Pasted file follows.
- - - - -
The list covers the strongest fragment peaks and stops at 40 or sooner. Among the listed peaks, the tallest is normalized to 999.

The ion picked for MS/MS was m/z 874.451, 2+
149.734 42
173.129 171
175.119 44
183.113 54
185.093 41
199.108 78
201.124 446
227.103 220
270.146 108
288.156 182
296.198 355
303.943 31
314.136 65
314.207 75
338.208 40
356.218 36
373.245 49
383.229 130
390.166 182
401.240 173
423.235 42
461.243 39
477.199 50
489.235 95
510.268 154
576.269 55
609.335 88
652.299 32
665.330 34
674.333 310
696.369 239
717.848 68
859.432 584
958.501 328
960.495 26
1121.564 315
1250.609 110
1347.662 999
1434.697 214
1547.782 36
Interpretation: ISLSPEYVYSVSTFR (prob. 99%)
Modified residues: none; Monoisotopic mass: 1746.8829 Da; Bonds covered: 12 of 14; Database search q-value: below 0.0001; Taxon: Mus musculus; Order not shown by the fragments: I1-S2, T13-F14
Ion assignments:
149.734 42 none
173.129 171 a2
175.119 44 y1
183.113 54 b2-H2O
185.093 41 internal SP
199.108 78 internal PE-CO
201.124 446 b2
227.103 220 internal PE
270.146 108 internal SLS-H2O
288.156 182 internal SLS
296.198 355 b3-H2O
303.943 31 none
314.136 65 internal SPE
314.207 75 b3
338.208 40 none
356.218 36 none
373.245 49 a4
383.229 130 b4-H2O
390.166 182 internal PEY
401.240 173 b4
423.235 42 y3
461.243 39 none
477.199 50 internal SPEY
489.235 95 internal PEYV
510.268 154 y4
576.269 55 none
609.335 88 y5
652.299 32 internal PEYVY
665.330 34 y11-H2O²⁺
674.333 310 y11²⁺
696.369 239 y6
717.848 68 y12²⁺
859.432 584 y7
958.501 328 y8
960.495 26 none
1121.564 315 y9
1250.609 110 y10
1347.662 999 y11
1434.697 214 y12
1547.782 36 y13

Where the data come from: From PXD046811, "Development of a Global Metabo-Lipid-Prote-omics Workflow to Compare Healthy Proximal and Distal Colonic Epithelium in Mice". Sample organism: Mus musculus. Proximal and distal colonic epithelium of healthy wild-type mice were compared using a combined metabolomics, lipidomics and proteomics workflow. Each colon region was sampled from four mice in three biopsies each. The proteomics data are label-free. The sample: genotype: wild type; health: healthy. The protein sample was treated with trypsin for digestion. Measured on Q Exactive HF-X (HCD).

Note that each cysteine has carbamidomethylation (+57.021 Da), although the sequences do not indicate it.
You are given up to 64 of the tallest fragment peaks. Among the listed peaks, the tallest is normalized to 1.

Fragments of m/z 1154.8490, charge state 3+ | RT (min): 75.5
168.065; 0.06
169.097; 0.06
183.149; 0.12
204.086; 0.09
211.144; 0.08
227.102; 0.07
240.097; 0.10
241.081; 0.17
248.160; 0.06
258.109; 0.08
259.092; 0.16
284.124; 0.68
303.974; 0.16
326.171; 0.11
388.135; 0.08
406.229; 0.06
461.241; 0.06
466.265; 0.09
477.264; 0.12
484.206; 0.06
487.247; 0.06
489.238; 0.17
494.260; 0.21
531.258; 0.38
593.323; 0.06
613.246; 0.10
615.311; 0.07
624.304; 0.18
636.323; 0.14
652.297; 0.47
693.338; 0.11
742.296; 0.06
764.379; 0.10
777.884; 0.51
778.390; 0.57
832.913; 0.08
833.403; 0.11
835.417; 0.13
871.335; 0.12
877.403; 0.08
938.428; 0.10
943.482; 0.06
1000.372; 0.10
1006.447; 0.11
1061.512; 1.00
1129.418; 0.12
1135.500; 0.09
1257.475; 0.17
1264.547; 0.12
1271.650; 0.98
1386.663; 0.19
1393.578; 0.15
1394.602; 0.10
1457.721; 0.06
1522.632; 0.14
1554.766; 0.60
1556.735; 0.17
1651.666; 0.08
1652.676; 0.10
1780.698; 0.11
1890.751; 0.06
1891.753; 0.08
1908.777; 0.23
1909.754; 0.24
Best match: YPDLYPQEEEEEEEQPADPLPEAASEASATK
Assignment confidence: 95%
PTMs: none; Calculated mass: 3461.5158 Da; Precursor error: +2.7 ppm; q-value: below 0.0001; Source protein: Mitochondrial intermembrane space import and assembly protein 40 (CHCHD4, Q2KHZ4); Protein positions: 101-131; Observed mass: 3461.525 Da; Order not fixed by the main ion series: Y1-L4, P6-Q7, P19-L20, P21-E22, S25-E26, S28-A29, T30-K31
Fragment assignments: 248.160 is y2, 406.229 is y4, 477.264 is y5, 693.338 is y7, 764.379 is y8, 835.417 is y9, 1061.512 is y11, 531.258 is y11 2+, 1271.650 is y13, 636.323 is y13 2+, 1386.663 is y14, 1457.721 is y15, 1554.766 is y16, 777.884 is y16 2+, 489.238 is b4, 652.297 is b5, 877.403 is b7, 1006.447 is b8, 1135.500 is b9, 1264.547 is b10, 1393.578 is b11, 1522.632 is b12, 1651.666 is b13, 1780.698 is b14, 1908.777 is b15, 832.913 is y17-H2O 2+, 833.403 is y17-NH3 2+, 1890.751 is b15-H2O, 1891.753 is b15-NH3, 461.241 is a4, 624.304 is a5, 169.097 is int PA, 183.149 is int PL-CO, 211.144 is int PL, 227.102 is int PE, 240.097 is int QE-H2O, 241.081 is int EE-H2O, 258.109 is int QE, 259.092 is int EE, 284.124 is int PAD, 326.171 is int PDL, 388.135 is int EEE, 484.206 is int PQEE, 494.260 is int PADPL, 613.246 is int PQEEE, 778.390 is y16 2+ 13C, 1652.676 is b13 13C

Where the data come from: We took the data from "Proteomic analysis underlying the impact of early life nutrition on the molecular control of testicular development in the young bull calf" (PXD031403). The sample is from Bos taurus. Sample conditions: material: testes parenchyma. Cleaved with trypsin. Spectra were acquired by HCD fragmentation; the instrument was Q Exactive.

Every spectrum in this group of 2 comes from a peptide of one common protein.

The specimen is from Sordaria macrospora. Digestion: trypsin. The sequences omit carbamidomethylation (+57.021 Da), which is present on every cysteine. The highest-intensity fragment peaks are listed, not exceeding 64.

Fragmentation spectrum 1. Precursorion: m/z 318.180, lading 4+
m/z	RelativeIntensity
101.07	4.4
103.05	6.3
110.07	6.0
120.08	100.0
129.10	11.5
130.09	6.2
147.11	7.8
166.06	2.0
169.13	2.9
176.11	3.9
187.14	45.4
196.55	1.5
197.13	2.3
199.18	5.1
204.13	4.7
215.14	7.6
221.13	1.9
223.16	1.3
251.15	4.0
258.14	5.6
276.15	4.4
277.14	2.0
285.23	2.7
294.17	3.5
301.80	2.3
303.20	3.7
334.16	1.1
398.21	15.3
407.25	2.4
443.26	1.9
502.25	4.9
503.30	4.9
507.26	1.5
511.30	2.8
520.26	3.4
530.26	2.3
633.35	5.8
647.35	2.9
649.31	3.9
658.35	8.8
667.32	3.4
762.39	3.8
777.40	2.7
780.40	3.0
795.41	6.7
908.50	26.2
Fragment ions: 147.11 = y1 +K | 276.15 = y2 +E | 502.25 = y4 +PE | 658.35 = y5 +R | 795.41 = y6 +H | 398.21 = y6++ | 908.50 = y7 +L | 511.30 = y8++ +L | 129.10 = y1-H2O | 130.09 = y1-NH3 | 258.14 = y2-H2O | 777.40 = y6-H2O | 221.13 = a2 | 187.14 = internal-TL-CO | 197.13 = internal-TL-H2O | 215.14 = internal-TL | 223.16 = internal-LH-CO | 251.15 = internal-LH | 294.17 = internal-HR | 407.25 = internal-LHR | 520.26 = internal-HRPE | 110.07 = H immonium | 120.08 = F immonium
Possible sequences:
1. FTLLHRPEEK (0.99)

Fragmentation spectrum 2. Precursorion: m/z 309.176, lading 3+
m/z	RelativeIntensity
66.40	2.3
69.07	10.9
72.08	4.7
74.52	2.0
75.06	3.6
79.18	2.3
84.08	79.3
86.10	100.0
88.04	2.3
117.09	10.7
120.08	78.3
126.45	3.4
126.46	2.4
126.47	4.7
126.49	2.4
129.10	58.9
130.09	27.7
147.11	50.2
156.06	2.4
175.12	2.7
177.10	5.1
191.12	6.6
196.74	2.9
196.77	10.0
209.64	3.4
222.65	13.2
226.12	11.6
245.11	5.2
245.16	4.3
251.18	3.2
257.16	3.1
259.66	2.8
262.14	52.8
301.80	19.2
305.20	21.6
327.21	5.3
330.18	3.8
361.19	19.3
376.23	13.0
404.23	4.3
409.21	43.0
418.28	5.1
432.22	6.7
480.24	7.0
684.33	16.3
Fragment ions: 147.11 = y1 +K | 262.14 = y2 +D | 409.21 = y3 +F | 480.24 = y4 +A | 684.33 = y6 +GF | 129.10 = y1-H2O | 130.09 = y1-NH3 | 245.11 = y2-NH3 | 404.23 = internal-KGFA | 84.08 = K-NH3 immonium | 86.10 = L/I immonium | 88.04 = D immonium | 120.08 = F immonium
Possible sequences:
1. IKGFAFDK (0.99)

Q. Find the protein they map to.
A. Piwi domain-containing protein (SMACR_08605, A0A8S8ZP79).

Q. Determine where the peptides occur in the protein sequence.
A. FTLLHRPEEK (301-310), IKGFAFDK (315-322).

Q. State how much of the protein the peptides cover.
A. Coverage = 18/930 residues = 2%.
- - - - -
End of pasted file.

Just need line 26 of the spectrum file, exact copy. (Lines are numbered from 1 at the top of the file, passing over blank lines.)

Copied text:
489.235 95